MOST RECENT DINNERS
Haggis at St. Andrews
Hou’s aw wi ye Nauts?
We were going to write you a great invite about all things Scottish, hurling, Highlands, epic battles, the difference between plaid and tartan, and the
undergarment etiquette of wearing kilts… But you know all that, and you’ve probably solved the latter mystery on your own…
And then, we re-read the great Rabbie Burn’s poem Address to a Haggis. Since the man had even stronger feelings about Haggis than we do, we thought we’d let him speak for us this time. This poem gets recited on his birthday, a holiday in Scottland, just before they slice into the sheep’s stomach.
So, put on your plaid skirts, ladies and gents, and get out your flashes and pipes. Tuesday night’s Haggis isn’t some New York City “ffffaux haggois.” It’s as close to the real deal as you can possibly get in the U.S.: Sheep’s stomach, heart, liver, beef bung (ask us about that after dinner…). Rabbie Burns would be pleased and raise a glass to you all. Oh, and check out the rest of the menu, it looks fantastic.
Adress To a Haggis
Fair fa’ your honest, sonsie face,
Great chieftain o’ the puddin-race!
Aboon them a’ ye tak your place,
Painch, tripe, or thairm:
Weel are ye wordy o’ a grace
As lang’s my arm.
The groaning trencher there ye fill,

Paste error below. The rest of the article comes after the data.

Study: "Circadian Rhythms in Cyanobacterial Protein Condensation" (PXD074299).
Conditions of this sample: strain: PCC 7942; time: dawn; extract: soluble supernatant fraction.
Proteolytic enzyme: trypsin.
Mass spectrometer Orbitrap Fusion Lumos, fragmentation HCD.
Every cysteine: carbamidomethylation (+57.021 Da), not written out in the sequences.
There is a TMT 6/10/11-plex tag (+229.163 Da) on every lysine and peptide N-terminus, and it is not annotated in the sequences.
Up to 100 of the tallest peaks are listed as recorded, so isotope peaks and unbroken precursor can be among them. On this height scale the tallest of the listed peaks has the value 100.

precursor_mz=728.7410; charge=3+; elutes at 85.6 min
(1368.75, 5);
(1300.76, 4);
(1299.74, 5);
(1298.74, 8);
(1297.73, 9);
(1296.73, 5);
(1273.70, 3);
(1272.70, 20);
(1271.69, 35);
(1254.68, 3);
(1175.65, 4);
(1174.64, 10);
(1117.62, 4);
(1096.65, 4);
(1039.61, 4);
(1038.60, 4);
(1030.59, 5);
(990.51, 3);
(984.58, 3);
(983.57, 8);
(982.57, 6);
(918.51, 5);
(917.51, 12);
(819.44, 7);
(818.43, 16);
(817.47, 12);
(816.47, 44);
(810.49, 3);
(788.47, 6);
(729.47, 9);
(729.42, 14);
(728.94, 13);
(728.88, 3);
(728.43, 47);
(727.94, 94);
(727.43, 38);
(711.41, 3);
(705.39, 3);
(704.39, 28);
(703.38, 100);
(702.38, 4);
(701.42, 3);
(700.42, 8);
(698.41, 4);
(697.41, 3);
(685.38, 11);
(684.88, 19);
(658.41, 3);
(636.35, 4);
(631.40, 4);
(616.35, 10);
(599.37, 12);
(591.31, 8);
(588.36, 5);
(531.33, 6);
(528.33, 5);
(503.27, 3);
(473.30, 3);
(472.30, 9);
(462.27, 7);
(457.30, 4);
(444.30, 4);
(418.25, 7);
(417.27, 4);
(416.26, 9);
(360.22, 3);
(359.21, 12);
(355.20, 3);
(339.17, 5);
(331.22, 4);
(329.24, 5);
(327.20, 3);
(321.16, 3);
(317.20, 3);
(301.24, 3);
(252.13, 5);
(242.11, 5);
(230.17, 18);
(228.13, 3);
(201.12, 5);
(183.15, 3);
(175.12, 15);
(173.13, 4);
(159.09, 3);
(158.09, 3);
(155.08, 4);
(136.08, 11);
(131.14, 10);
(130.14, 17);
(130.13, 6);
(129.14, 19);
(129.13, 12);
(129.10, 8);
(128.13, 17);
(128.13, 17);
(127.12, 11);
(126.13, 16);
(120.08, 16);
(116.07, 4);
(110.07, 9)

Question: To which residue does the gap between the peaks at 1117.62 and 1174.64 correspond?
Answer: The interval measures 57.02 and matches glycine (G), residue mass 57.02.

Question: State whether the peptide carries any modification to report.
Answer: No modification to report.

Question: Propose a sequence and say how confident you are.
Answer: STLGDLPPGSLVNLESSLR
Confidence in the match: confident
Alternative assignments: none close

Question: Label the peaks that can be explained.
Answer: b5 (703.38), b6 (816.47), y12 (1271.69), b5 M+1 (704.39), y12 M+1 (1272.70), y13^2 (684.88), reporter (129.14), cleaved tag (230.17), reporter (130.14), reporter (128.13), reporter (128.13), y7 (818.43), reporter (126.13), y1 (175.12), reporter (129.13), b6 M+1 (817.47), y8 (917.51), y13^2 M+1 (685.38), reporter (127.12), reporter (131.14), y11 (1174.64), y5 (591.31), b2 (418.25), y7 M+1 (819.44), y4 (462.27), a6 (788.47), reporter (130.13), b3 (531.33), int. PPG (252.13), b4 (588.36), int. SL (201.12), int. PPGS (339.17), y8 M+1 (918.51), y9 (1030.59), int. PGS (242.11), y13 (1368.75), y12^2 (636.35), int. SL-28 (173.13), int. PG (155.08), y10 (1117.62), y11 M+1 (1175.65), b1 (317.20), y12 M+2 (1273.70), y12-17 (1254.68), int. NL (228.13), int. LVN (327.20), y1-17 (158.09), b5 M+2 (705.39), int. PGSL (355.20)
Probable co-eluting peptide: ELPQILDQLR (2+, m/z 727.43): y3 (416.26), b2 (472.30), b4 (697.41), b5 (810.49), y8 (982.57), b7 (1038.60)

Your hurdies like a distant hill,
Your pin wad help to mend a mill
In time o’ need,
While thro’ your pores the dews distil
Like amber bead.
His knife see rustic Labour dight,
An’ cut you up wi’ ready sleight,
Trenching your gushing entrails bright,
Like ony ditch;
And then, O what a glorious sight,
Then, horn for horn,
they stretch an’ strive:
Deil tak the hindmost! on they drive,
Till a’ their weel-swall’d kytes belyve,
Are bent lyke drums;
Then auld Guidman, maist like to rive,
Is there that owre his French ragout
Or olio that wad staw a sow,
Or fricassee wad mak her spew
Wi’ perfect sconner,
Looks down wi’ sneering, scornfu’ view
On sic a dinner?
Poor devil! see him ower his trash,
As feckless as a wither’d rash,
His spindle shank, a guid whip-lash,
His nieve a nit;
Thro’ bloody flood or field to dash,
O how unfit!
But mark the Rustic, haggis fed,
The trembling earth resounds his tread.
Clap in his walie nieve a blade,
He’ll mak it whissle;
An’ legs an’ arms, an’ heads will sned,
Like taps o’ thrissle.
Ye Pow’rs wha mak mankind your care,
And dish them out their bill o’ fare,
Auld Scotland wants nae skinking ware
That jaups in luggies;
But, if ye wish her gratefu’ prayer,
Gie her a haggis!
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